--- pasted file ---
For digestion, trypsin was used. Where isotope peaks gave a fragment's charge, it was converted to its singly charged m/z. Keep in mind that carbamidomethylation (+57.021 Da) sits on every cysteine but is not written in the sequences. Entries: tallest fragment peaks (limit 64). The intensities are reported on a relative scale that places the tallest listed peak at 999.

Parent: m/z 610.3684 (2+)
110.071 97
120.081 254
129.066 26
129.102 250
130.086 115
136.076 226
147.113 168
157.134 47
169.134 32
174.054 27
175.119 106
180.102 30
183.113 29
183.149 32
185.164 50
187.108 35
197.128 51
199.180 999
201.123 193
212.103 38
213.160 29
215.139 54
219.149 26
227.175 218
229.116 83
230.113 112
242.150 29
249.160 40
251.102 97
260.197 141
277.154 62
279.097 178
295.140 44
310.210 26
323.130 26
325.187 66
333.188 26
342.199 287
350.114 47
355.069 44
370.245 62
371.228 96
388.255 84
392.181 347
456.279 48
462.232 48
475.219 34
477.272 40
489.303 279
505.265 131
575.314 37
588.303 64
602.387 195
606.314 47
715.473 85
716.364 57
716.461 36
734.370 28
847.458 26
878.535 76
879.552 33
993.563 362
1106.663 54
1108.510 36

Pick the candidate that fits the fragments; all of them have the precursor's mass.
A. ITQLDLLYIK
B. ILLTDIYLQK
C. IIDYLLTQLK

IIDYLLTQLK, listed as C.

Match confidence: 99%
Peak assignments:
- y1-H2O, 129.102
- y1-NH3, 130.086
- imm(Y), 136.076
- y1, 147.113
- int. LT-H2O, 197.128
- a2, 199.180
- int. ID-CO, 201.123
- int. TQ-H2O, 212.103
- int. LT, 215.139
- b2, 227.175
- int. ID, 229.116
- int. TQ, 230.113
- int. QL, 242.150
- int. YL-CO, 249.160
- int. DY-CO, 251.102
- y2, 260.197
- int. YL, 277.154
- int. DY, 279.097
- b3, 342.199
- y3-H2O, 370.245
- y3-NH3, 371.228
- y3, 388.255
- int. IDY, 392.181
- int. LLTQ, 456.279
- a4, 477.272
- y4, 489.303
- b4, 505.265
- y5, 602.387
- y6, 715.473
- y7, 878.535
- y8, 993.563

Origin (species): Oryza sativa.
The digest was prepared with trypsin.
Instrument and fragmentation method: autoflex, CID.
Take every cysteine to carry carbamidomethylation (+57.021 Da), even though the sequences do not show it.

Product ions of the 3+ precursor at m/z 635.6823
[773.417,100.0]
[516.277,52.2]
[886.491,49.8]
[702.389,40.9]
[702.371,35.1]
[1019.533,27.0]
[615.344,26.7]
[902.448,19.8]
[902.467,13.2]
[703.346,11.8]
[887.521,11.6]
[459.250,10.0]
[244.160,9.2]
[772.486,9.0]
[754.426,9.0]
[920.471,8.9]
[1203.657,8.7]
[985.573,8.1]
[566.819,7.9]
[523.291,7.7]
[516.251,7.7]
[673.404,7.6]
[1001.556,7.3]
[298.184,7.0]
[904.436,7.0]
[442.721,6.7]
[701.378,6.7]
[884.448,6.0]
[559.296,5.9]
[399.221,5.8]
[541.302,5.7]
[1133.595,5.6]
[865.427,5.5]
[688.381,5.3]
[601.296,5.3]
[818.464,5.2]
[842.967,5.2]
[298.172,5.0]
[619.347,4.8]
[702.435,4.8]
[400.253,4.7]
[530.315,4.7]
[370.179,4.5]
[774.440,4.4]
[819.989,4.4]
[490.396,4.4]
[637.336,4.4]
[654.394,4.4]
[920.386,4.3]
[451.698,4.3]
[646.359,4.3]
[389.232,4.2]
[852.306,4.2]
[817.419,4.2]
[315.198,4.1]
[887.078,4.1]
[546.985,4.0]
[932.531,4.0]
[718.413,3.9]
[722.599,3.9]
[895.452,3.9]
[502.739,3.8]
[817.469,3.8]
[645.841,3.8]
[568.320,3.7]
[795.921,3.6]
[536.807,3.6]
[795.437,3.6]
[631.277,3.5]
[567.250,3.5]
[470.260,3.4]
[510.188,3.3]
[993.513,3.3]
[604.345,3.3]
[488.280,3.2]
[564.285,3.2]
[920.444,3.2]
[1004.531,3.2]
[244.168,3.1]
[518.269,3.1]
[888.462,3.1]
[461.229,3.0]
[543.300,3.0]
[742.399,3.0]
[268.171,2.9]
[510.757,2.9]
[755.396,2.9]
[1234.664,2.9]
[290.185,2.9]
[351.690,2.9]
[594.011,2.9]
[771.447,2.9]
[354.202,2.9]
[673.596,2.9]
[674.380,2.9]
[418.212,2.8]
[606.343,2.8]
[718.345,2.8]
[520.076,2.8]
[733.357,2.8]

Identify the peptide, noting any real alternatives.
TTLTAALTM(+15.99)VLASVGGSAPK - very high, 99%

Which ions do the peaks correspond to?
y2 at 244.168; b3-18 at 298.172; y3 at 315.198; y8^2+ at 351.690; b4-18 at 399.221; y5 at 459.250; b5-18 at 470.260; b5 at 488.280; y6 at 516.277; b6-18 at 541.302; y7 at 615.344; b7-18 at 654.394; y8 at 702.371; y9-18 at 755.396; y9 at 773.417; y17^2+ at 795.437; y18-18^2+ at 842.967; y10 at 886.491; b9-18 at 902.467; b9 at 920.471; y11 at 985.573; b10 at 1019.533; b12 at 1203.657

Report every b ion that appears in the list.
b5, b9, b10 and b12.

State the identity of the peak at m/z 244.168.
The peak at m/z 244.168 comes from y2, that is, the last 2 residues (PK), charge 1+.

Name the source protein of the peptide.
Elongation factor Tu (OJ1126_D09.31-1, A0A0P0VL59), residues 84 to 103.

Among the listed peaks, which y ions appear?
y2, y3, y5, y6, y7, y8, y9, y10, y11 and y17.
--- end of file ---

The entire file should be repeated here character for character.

For digestion, trypsin was used. Where isotope peaks gave a fragment's charge, it was converted to its singly charged m/z. Keep in mind that carbamidomethylation (+57.021 Da) sits on every cysteine but is not written in the sequences. Entries: tallest fragment peaks (limit 64). The intensities are reported on a relative scale that places the tallest listed peak at 999.

Parent: m/z 610.3684 (2+)
110.071 97
120.081 254
129.066 26
129.102 250
130.086 115
136.076 226
147.113 168
157.134 47
169.134 32
174.054 27
175.119 106
180.102 30
183.113 29
183.149 32
185.164 50
187.108 35
197.128 51
199.180 999
201.123 193
212.103 38
213.160 29
215.139 54
219.149 26
227.175 218
229.116 83
230.113 112
242.150 29
249.160 40
251.102 97
260.197 141
277.154 62
279.097 178
295.140 44
310.210 26
323.130 26
325.187 66
333.188 26
342.199 287
350.114 47
355.069 44
370.245 62
371.228 96
388.255 84
392.181 347
456.279 48
462.232 48
475.219 34
477.272 40
489.303 279
505.265 131
575.314 37
588.303 64
602.387 195
606.314 47
715.473 85
716.364 57
716.461 36
734.370 28
847.458 26
878.535 76
879.552 33
993.563 362
1106.663 54
1108.510 36

Pick the candidate that fits the fragments; all of them have the precursor's mass.
A. ITQLDLLYIK
B. ILLTDIYLQK
C. IIDYLLTQLK

IIDYLLTQLK, listed as C.

Match confidence: 99%
Peak assignments:
- y1-H2O, 129.102
- y1-NH3, 130.086
- imm(Y), 136.076
- y1, 147.113
- int. LT-H2O, 197.128
- a2, 199.180
- int. ID-CO, 201.123
- int. TQ-H2O, 212.103
- int. LT, 215.139
- b2, 227.175
- int. ID, 229.116
- int. TQ, 230.113
- int. QL, 242.150
- int. YL-CO, 249.160
- int. DY-CO, 251.102
- y2, 260.197
- int. YL, 277.154
- int. DY, 279.097
- b3, 342.199
- y3-H2O, 370.245
- y3-NH3, 371.228
- y3, 388.255
- int. IDY, 392.181
- int. LLTQ, 456.279
- a4, 477.272
- y4, 489.303
- b4, 505.265
- y5, 602.387
- y6, 715.473
- y7, 878.535
- y8, 993.563

Origin (species): Oryza sativa.
The digest was prepared with trypsin.
Instrument and fragmentation method: autoflex, CID.
Take every cysteine to carry carbamidomethylation (+57.021 Da), even though the sequences do not show it.

Product ions of the 3+ precursor at m/z 635.6823
[773.417,100.0]
[516.277,52.2]
[886.491,49.8]
[702.389,40.9]
[702.371,35.1]
[1019.533,27.0]
[615.344,26.7]
[902.448,19.8]
[902.467,13.2]
[703.346,11.8]
[887.521,11.6]
[459.250,10.0]
[244.160,9.2]
[772.486,9.0]
[754.426,9.0]
[920.471,8.9]
[1203.657,8.7]
[985.573,8.1]
[566.819,7.9]
[523.291,7.7]
[516.251,7.7]
[673.404,7.6]
[1001.556,7.3]
[298.184,7.0]
[904.436,7.0]
[442.721,6.7]
[701.378,6.7]
[884.448,6.0]
[559.296,5.9]
[399.221,5.8]
[541.302,5.7]
[1133.595,5.6]
[865.427,5.5]
[688.381,5.3]
[601.296,5.3]
[818.464,5.2]
[842.967,5.2]
[298.172,5.0]
[619.347,4.8]
[702.435,4.8]
[400.253,4.7]
[530.315,4.7]
[370.179,4.5]
[774.440,4.4]
[819.989,4.4]
[490.396,4.4]
[637.336,4.4]
[654.394,4.4]
[920.386,4.3]
[451.698,4.3]
[646.359,4.3]
[389.232,4.2]
[852.306,4.2]
[817.419,4.2]
[315.198,4.1]
[887.078,4.1]
[546.985,4.0]
[932.531,4.0]
[718.413,3.9]
[722.599,3.9]
[895.452,3.9]
[502.739,3.8]
[817.469,3.8]
[645.841,3.8]
[568.320,3.7]
[795.921,3.6]
[536.807,3.6]
[795.437,3.6]
[631.277,3.5]
[567.250,3.5]
[470.260,3.4]
[510.188,3.3]
[993.513,3.3]
[604.345,3.3]
[488.280,3.2]
[564.285,3.2]
[920.444,3.2]
[1004.531,3.2]
[244.168,3.1]
[518.269,3.1]
[888.462,3.1]
[461.229,3.0]
[543.300,3.0]
[742.399,3.0]
[268.171,2.9]
[510.757,2.9]
[755.396,2.9]
[1234.664,2.9]
[290.185,2.9]
[351.690,2.9]
[594.011,2.9]
[771.447,2.9]
[354.202,2.9]
[673.596,2.9]
[674.380,2.9]
[418.212,2.8]
[606.343,2.8]
[718.345,2.8]
[520.076,2.8]
[733.357,2.8]

Identify the peptide, noting any real alternatives.
TTLTAALTM(+15.99)VLASVGGSAPK - very high, 99%

Which ions do the peaks correspond to?
y2 at 244.168; b3-18 at 298.172; y3 at 315.198; y8^2+ at 351.690; b4-18 at 399.221; y5 at 459.250; b5-18 at 470.260; b5 at 488.280; y6 at 516.277; b6-18 at 541.302; y7 at 615.344; b7-18 at 654.394; y8 at 702.371; y9-18 at 755.396; y9 at 773.417; y17^2+ at 795.437; y18-18^2+ at 842.967; y10 at 886.491; b9-18 at 902.467; b9 at 920.471; y11 at 985.573; b10 at 1019.533; b12 at 1203.657

Report every b ion that appears in the list.
b5, b9, b10 and b12.

State the identity of the peak at m/z 244.168.
The peak at m/z 244.168 comes from y2, that is, the last 2 residues (PK), charge 1+.

Name the source protein of the peptide.
Elongation factor Tu (OJ1126_D09.31-1, A0A0P0VL59), residues 84 to 103.

Among the listed peaks, which y ions appear?
y2, y3, y5, y6, y7, y8, y9, y10, y11 and y17.